An array of scandals, embarrassments and allegations have beset House and Police Scotland
CHIEF CONSTABLE of Police Scotland Sir Stephen House has stood down amid a storm of controversies. His decision to stand down, made public a year before his contract is due to expire, is the culmination of a series of scandals and allegations which have led to calls from opposition politicians for his resignation.
A death in custody, the failure to respond to a fatal accident, the stop and search of children, arming of police officers and allegations of spying on the media have all combined to help sink the chief constable.
As the future of the national police force House built hangs in the balance, CommonSpace look at the five key controversies that may have cost House his job.
Failure to respond to fatal car crash
On 5 July 2015 the police were notified about a car lodged in an embankment. It wasn’t until three days later that this report was responded to, whereupon John Yuill, aged 28, was found dead and Lamara Bell, aged 25, was taken to hospital for liver damage brought on by dehydration. She died four days later in hospital.
In March 2015 Scottish Liberal Democrat leader Willie Rennie had warned about the effects of cuts on police control rooms, claiming that at one control room in Midlothian around 1,000 calls had been lost in a single day.
Police Scotland has reduced the number of control rooms from 11 to five, saving PS6bn.
The death in custody of Sheku Bayoh
Sheku Bayoh died on 3 May 2015 after being restrained by police officers on a Kirkcaldy street. Nine officers were responding to a call concerning a man in the street “brandishing a knife”.
The Bayoh family claim that Bayoh was not carrying a knife, that he was restrained using batons, pepper spray and cs gas, and that he was still in restraints when he arrived unconscious in hospital.
Police Scotland has also been criticised for its handling of the IPCC investigation into the death. Stephen House met with the officers who had arrested Bayoh and who were under investigation, but failed to meet with the Bayoh family.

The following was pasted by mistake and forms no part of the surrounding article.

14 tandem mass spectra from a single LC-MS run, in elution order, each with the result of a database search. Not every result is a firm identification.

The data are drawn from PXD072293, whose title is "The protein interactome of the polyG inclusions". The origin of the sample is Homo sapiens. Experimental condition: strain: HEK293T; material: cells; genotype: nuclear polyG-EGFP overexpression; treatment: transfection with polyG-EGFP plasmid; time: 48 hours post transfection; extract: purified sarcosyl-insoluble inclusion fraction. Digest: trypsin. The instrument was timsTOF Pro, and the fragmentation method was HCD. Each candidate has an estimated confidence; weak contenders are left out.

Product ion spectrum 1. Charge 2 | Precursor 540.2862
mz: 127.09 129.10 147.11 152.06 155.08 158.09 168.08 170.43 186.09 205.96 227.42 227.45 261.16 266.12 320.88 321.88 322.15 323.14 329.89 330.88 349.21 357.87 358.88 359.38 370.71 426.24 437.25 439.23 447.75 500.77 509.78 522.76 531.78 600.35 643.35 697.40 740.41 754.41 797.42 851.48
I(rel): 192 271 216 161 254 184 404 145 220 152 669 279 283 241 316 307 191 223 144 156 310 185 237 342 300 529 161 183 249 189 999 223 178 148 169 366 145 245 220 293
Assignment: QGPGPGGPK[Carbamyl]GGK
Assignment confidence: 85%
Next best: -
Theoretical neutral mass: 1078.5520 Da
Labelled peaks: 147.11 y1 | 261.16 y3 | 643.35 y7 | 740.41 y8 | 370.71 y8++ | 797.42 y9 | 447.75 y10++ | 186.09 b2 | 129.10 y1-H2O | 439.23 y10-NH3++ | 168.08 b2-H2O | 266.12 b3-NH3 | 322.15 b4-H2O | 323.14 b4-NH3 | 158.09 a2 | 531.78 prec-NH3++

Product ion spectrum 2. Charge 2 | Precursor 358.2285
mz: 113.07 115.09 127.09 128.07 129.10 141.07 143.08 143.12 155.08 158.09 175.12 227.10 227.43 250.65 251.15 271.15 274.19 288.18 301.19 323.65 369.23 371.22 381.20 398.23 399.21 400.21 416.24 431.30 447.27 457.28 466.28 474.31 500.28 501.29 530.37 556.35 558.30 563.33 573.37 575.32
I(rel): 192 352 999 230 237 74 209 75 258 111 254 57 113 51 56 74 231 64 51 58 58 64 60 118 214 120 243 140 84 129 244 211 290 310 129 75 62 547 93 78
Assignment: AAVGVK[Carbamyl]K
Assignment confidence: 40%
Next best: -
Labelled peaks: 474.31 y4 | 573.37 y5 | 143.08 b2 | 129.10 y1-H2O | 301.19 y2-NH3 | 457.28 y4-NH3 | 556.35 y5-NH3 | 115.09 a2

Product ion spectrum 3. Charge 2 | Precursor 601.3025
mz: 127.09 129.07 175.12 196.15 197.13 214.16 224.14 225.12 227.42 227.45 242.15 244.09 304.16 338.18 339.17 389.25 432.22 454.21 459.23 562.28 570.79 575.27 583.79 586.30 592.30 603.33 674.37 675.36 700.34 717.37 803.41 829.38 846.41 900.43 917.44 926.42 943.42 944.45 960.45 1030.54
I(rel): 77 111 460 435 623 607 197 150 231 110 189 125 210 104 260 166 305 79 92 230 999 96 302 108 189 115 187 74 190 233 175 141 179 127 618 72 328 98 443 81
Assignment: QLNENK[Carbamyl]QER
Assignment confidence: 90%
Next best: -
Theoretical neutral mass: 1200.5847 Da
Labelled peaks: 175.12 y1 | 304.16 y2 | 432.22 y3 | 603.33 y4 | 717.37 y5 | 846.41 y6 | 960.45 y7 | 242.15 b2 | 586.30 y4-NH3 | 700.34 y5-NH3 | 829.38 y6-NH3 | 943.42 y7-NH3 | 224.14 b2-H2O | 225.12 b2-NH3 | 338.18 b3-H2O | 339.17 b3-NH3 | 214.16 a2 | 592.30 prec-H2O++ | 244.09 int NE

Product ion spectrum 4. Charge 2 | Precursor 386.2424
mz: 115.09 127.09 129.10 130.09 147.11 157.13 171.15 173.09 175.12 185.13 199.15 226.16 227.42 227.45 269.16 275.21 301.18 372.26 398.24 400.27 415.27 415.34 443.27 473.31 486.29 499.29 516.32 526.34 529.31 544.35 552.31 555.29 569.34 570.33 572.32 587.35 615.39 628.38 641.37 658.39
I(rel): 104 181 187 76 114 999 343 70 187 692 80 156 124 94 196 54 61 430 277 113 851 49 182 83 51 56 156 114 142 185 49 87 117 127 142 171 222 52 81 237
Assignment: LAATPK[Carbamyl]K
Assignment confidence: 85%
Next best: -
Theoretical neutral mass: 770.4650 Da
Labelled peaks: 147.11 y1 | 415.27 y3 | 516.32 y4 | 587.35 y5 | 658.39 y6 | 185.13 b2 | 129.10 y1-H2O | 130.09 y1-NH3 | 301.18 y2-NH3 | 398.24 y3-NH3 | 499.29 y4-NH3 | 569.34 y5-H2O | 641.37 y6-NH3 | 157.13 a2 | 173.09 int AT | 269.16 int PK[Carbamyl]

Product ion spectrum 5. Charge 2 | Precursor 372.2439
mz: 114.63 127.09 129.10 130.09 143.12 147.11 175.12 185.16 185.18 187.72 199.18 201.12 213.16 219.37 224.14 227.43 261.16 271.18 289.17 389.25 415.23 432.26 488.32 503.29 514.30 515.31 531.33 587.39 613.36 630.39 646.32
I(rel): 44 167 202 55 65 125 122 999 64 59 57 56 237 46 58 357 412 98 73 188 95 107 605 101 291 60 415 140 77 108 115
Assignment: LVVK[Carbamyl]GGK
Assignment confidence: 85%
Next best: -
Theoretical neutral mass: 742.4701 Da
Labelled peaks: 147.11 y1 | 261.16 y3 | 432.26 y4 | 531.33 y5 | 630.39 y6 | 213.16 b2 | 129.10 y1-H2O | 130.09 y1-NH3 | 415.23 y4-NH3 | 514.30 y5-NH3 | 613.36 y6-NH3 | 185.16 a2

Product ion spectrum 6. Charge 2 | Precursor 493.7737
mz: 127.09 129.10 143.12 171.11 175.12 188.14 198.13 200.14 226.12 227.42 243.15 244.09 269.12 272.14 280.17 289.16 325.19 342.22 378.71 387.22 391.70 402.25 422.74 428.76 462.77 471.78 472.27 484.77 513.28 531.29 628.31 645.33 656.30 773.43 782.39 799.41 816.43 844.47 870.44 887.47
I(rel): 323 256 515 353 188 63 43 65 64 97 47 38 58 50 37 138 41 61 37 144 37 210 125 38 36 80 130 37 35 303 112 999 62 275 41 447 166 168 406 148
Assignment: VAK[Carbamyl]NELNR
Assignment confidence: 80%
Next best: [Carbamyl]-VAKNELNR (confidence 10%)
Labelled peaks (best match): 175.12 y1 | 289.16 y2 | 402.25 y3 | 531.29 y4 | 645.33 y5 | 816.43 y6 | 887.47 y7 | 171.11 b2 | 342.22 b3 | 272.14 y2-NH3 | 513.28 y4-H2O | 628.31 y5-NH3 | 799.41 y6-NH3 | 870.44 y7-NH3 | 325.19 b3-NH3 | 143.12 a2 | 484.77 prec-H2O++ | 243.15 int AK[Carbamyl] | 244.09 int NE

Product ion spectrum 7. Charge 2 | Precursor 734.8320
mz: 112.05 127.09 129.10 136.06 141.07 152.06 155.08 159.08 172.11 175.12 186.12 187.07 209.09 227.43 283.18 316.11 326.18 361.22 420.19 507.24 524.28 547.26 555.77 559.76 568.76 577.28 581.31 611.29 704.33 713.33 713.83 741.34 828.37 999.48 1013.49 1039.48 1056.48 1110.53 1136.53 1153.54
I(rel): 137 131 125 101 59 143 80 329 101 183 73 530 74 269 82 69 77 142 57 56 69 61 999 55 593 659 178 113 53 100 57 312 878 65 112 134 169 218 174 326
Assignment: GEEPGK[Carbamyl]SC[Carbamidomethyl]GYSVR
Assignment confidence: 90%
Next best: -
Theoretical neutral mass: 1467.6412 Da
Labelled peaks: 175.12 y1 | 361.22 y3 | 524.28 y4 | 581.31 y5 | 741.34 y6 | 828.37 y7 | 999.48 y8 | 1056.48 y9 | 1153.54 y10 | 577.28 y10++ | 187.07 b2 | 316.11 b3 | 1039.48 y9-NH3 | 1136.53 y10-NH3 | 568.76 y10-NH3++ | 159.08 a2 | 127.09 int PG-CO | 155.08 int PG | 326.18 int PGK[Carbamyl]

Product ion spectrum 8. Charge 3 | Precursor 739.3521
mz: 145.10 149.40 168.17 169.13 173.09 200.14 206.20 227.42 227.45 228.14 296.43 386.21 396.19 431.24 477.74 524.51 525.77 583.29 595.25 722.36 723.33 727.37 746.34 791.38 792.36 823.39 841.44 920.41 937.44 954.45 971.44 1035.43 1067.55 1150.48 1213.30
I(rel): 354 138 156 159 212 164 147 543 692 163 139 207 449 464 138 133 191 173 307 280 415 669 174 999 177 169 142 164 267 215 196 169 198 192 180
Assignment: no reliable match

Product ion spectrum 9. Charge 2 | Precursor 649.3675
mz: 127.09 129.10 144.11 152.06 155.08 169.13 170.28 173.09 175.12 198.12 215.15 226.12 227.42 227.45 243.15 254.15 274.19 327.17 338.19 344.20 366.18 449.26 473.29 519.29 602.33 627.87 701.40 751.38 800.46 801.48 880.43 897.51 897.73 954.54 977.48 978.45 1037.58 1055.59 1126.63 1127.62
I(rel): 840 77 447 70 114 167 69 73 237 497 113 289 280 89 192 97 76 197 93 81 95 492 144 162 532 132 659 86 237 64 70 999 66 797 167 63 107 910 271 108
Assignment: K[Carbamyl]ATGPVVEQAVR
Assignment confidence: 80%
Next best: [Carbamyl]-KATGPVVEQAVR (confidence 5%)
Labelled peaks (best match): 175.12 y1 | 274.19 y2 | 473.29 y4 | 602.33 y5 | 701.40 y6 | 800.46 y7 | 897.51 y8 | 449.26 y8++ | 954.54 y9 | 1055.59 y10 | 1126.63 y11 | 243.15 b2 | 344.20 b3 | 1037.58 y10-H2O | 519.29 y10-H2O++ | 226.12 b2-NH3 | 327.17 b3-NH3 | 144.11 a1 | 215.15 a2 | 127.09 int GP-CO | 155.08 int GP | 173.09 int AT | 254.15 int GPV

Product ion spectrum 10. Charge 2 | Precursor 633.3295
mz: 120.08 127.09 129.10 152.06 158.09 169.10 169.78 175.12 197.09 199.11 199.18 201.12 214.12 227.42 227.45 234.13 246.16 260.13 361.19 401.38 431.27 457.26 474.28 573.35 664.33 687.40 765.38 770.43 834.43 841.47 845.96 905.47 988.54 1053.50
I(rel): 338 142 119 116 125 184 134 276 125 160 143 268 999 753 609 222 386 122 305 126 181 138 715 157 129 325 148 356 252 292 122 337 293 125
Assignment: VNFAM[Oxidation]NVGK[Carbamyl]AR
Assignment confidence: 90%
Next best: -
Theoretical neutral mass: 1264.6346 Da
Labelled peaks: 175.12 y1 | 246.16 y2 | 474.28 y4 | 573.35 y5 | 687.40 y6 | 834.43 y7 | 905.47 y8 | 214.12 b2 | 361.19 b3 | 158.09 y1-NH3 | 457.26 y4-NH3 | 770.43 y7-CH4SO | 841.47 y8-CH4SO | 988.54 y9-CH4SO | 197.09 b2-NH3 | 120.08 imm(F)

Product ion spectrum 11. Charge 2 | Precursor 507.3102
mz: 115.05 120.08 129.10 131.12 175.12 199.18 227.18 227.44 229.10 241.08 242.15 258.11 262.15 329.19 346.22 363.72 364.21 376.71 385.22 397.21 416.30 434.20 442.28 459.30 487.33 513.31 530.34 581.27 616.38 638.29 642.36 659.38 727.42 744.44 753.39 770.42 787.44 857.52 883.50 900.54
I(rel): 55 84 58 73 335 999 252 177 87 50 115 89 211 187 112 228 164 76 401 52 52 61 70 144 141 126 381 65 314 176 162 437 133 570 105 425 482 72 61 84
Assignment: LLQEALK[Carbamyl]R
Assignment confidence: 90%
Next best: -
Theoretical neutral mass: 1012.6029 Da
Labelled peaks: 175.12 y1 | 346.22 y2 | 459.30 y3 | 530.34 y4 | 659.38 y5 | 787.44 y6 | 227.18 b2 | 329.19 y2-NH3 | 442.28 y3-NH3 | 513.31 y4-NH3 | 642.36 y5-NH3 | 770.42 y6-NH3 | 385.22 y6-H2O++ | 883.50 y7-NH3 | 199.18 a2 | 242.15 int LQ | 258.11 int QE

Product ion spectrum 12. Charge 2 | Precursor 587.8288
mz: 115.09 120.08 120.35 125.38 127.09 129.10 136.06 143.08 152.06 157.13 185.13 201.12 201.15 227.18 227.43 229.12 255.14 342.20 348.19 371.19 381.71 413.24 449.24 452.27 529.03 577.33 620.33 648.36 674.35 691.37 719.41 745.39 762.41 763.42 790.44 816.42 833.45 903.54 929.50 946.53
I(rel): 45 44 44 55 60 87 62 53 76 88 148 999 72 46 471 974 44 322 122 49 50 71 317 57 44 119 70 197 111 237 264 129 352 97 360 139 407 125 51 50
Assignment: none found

Stop and Search of children
In June 2014 Assistant Chief Constable Wayne Mawson told a Holyrood committee that the controversial practice of ‘consensual’ searches of children under 12 would end. In February 2015 figures were obtained by the BBC which showed that stop and search of children under 12 had risen significantly.
The number of searches had risen to 45,436 in January 2015. Searches for drugs, alcohol and weapons met with a nine per cent success rate. One officer was found to have personally conducted 1,641 searches.
Guns on routine patrol
In April 2013, the first month of Police Scotland’s national operation, a policy was introduced to allow firearms officers to wear holstered handguns whilst on routine patrol.
Previous to this policy firearms had been kept in a safe to which only select officers had access. After being heavily criticised for the move by politicians and members of the public Police Scotland restricted the numbers of officers who could be deployed to specific incidents with guns in October 2014.
However, as late as April 2015 an officers on routine patrol was photographed with a holstered handgun in Inverness station.
Spying on Journalists
An investigation by The Herald discovered, in August 2015, that an elite Police Scotland outfit – the Counter Corruption Unit, had been using its special powers to uncover journalists’ sources.
The action was arguably and infringement on Article 10 of the European Convention on Human Rights, which protects the right of journalists to keep their sources secret.
Picture courtesy of Linzi